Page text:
332:578 Deep Submicron VLSI Design Lecture 3 Deep Sub-micron MOS Transistor Theory - PowerPoint PPT Presentation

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332:578 Deep Submicron VLSI Design Lecture 3 Deep Sub-micron MOS Transistor Theory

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332:578 Deep Submicron VLSI Design Lecture 3 Deep Sub-micron MOS Transistor Theory Material from: Low-Power CMOS VLSI Circuit Design By Kaushik Roy and Sharat C. Prasad – PowerPoint PPT presentation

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Title: 332:578 Deep Submicron VLSI Design Lecture 3 Deep Sub-micron MOS Transistor Theory


1
332578 Deep SubmicronVLSI DesignLecture
3Deep Sub-micron MOS Transistor Theory
Material from Low-Power CMOS VLSI Circuit
Design By Kaushik Roy and Sharat C. Prasad
  • Michael L. Bushnell -- CAIP Center and WINLAB
  • ECE Dept., Rutgers U., Piscataway, NJ

2
Outline
  • Deep Sub-micron Transistor Models
  • Subthreshold current and subthreshold swing
  • Drain Induced Barrier Lowering (DIBL)
  • Punchthrough
  • Gate Induced Drain Leakage (GIDL)
  • Summary

3
Deep Sub-Micron Threshold Equations
4
Motivation for Transistor Review
  • Reformulate MOSFET models and equations to
  • Obtain better VT computation
  • Obtain critical subthreshold current
  • Obtain critical subthreshold swing
  • Calculate drain induced barrier lowering (DIBL)
  • Allows correct estimation and understanding of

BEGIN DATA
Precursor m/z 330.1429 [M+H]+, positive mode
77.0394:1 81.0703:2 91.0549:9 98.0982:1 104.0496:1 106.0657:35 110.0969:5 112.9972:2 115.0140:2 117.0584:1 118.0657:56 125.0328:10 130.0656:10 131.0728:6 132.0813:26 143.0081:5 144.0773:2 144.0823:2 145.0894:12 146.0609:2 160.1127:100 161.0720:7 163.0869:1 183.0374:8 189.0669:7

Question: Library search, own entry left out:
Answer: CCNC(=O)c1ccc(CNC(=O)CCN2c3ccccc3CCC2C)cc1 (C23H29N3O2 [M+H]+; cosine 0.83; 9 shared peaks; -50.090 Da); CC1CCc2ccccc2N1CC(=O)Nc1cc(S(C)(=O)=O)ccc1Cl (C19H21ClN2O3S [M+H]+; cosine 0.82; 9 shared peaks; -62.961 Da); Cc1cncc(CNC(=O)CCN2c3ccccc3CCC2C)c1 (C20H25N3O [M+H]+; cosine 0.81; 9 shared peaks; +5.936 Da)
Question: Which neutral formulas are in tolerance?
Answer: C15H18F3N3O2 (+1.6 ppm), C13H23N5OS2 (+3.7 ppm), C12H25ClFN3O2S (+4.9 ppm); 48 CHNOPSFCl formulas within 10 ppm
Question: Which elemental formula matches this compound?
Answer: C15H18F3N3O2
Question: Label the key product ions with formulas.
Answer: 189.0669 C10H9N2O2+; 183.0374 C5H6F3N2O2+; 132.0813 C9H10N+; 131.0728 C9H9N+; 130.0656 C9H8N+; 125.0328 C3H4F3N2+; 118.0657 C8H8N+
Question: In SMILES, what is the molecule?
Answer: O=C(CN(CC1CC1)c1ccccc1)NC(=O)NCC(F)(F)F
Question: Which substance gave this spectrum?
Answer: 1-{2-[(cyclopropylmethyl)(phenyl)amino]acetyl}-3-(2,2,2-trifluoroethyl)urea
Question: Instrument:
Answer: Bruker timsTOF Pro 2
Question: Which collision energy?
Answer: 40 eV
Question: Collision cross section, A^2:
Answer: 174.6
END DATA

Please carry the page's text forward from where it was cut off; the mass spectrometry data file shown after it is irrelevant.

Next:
low-power currents

5
Definitions
  • Eg is Band gap energy of semiconductor in eV (1.1
    eV for Si)
  • Ei is intrinsic energy level in undoped
    semiconductor (halfway through band gap)
  • Ec is energy at bottom of conduction band
  • Ev is energy at top of valence band
  • EF - q ?F is the average energy (Fermi level)
    in conductor
  • VT is transistor threshold
  • d is insulator thickness
  • ?B is potential difference between Ei and EF

6
Ideal MIS Diode
  • Type p semiconductor
  • At V 0,
  • fms energy
    difference between

    metal semiconductor
  • c semiconductor
    electron affinity
  • fms fm (c ?B ) 0
  • Flat-band condition usually have to apply VFB
    (flat-band voltage) to cause this to happen

Eg 2q
7
Definitions
  • po is hole concentration in semiconductor in
    equilibrium
  • pp is hole concentration in semiconductor p side
    of junction
  • np is e- concentration in semiconductor in
    equilibrium
  • ni is intrinsic carrier concentration in undoped
    semiconductor of both holes and e-
  • k is Boltzmanns constant
  • T is absolute temperature in degrees Kelvin
  • NA is acceptor concentration
  • ND is donor concentration
  • es is dielectric constant of Si
  • b q / kT (reciprocal of thermal voltage)
  • E is the electric field
  • d is depletion region depth

8
Accumulation
(Ei EF) / kT
  • p0 ni e
  • Energy bands when a negative voltage is applied

9
Weak Inversion
  • Energy bands when small positive bias voltage is
    applied

10
Strong Inversion
  • Ei at surface now below EF by 2 ?B fS
  • ?B or ?B bulk potential difference between EF
    and Ei
  • VT voltage necessary to cause strong inversion